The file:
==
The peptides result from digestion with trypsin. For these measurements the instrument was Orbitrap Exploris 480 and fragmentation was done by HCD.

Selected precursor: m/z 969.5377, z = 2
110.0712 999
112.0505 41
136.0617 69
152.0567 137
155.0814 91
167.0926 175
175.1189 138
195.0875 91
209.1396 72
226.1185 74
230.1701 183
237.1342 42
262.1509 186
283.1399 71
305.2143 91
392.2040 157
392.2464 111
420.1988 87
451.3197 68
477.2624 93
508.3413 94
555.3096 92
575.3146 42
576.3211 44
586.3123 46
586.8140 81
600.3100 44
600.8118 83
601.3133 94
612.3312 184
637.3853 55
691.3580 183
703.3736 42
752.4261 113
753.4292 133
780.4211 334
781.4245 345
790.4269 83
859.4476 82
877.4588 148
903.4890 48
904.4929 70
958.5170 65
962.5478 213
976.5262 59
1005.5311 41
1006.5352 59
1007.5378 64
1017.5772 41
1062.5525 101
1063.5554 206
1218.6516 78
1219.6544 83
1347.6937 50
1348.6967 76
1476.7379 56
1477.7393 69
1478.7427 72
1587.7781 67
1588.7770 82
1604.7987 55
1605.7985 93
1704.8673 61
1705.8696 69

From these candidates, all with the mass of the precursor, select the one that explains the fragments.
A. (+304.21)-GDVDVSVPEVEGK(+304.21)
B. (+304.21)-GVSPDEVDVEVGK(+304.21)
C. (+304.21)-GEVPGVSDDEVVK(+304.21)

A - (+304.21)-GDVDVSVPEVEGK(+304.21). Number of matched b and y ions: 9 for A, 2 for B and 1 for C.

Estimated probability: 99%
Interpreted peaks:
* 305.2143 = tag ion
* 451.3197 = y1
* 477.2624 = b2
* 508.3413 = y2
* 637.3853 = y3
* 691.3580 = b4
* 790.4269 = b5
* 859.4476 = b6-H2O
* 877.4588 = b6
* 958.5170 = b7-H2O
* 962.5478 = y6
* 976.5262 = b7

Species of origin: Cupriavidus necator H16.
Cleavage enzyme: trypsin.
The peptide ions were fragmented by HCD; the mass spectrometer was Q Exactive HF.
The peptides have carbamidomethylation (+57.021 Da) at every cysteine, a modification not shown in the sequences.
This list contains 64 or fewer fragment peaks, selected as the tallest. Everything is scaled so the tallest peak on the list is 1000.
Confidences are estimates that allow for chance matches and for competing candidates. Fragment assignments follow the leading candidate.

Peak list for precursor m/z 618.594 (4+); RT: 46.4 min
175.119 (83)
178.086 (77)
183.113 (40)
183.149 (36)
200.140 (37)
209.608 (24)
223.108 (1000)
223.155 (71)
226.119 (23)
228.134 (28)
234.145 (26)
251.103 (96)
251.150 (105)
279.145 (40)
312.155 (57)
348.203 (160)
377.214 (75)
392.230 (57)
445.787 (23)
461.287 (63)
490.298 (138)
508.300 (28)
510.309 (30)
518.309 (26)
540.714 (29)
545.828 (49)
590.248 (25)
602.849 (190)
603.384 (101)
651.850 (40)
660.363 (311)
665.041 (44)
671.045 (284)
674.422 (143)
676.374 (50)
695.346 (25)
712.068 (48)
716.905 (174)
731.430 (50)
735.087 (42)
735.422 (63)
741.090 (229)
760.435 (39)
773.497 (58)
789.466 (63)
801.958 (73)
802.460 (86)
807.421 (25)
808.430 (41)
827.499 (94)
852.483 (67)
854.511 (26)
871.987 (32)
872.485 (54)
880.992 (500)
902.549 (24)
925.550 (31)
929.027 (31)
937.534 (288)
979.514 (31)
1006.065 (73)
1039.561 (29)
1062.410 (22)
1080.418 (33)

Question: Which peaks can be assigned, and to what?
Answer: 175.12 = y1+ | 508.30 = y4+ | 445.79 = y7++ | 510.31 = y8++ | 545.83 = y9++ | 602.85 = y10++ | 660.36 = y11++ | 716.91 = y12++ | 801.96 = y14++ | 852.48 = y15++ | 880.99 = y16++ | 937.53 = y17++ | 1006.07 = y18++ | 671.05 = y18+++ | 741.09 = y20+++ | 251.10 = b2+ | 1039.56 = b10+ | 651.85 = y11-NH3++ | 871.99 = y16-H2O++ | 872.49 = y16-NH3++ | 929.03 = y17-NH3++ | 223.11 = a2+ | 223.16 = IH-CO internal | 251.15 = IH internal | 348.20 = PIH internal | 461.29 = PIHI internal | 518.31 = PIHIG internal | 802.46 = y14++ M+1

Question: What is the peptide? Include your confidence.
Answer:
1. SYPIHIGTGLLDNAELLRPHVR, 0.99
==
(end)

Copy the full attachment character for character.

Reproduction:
The peptides result from digestion with trypsin. For these measurements the instrument was Orbitrap Exploris 480 and fragmentation was done by HCD.

Selected precursor: m/z 969.5377, z = 2
110.0712 999
112.0505 41
136.0617 69
152.0567 137
155.0814 91
167.0926 175
175.1189 138
195.0875 91
209.1396 72
226.1185 74
230.1701 183
237.1342 42
262.1509 186
283.1399 71
305.2143 91
392.2040 157
392.2464 111
420.1988 87
451.3197 68
477.2624 93
508.3413 94
555.3096 92
575.3146 42
576.3211 44
586.3123 46
586.8140 81
600.3100 44
600.8118 83
601.3133 94
612.3312 184
637.3853 55
691.3580 183
703.3736 42
752.4261 113
753.4292 133
780.4211 334
781.4245 345
790.4269 83
859.4476 82
877.4588 148
903.4890 48
904.4929 70
958.5170 65
962.5478 213
976.5262 59
1005.5311 41
1006.5352 59
1007.5378 64
1017.5772 41
1062.5525 101
1063.5554 206
1218.6516 78
1219.6544 83
1347.6937 50
1348.6967 76
1476.7379 56
1477.7393 69
1478.7427 72
1587.7781 67
1588.7770 82
1604.7987 55
1605.7985 93
1704.8673 61
1705.8696 69

From these candidates, all with the mass of the precursor, select the one that explains the fragments.
A. (+304.21)-GDVDVSVPEVEGK(+304.21)
B. (+304.21)-GVSPDEVDVEVGK(+304.21)
C. (+304.21)-GEVPGVSDDEVVK(+304.21)

A - (+304.21)-GDVDVSVPEVEGK(+304.21). Number of matched b and y ions: 9 for A, 2 for B and 1 for C.

Estimated probability: 99%
Interpreted peaks:
* 305.2143 = tag ion
* 451.3197 = y1
* 477.2624 = b2
* 508.3413 = y2
* 637.3853 = y3
* 691.3580 = b4
* 790.4269 = b5
* 859.4476 = b6-H2O
* 877.4588 = b6
* 958.5170 = b7-H2O
* 962.5478 = y6
* 976.5262 = b7

Species of origin: Cupriavidus necator H16.
Cleavage enzyme: trypsin.
The peptide ions were fragmented by HCD; the mass spectrometer was Q Exactive HF.
The peptides have carbamidomethylation (+57.021 Da) at every cysteine, a modification not shown in the sequences.
This list contains 64 or fewer fragment peaks, selected as the tallest. Everything is scaled so the tallest peak on the list is 1000.
Confidences are estimates that allow for chance matches and for competing candidates. Fragment assignments follow the leading candidate.

Peak list for precursor m/z 618.594 (4+); RT: 46.4 min
175.119 (83)
178.086 (77)
183.113 (40)
183.149 (36)
200.140 (37)
209.608 (24)
223.108 (1000)
223.155 (71)
226.119 (23)
228.134 (28)
234.145 (26)
251.103 (96)
251.150 (105)
279.145 (40)
312.155 (57)
348.203 (160)
377.214 (75)
392.230 (57)
445.787 (23)
461.287 (63)
490.298 (138)
508.300 (28)
510.309 (30)
518.309 (26)
540.714 (29)
545.828 (49)
590.248 (25)
602.849 (190)
603.384 (101)
651.850 (40)
660.363 (311)
665.041 (44)
671.045 (284)
674.422 (143)
676.374 (50)
695.346 (25)
712.068 (48)
716.905 (174)
731.430 (50)
735.087 (42)
735.422 (63)
741.090 (229)
760.435 (39)
773.497 (58)
789.466 (63)
801.958 (73)
802.460 (86)
807.421 (25)
808.430 (41)
827.499 (94)
852.483 (67)
854.511 (26)
871.987 (32)
872.485 (54)
880.992 (500)
902.549 (24)
925.550 (31)
929.027 (31)
937.534 (288)
979.514 (31)
1006.065 (73)
1039.561 (29)
1062.410 (22)
1080.418 (33)

Question: Which peaks can be assigned, and to what?
Answer: 175.12 = y1+ | 508.30 = y4+ | 445.79 = y7++ | 510.31 = y8++ | 545.83 = y9++ | 602.85 = y10++ | 660.36 = y11++ | 716.91 = y12++ | 801.96 = y14++ | 852.48 = y15++ | 880.99 = y16++ | 937.53 = y17++ | 1006.07 = y18++ | 671.05 = y18+++ | 741.09 = y20+++ | 251.10 = b2+ | 1039.56 = b10+ | 651.85 = y11-NH3++ | 871.99 = y16-H2O++ | 872.49 = y16-NH3++ | 929.03 = y17-NH3++ | 223.11 = a2+ | 223.16 = IH-CO internal | 251.15 = IH internal | 348.20 = PIH internal | 461.29 = PIHI internal | 518.31 = PIHIG internal | 802.46 = y14++ M+1

Question: What is the peptide? Include your confidence.
Answer:
1. SYPIHIGTGLLDNAELLRPHVR, 0.99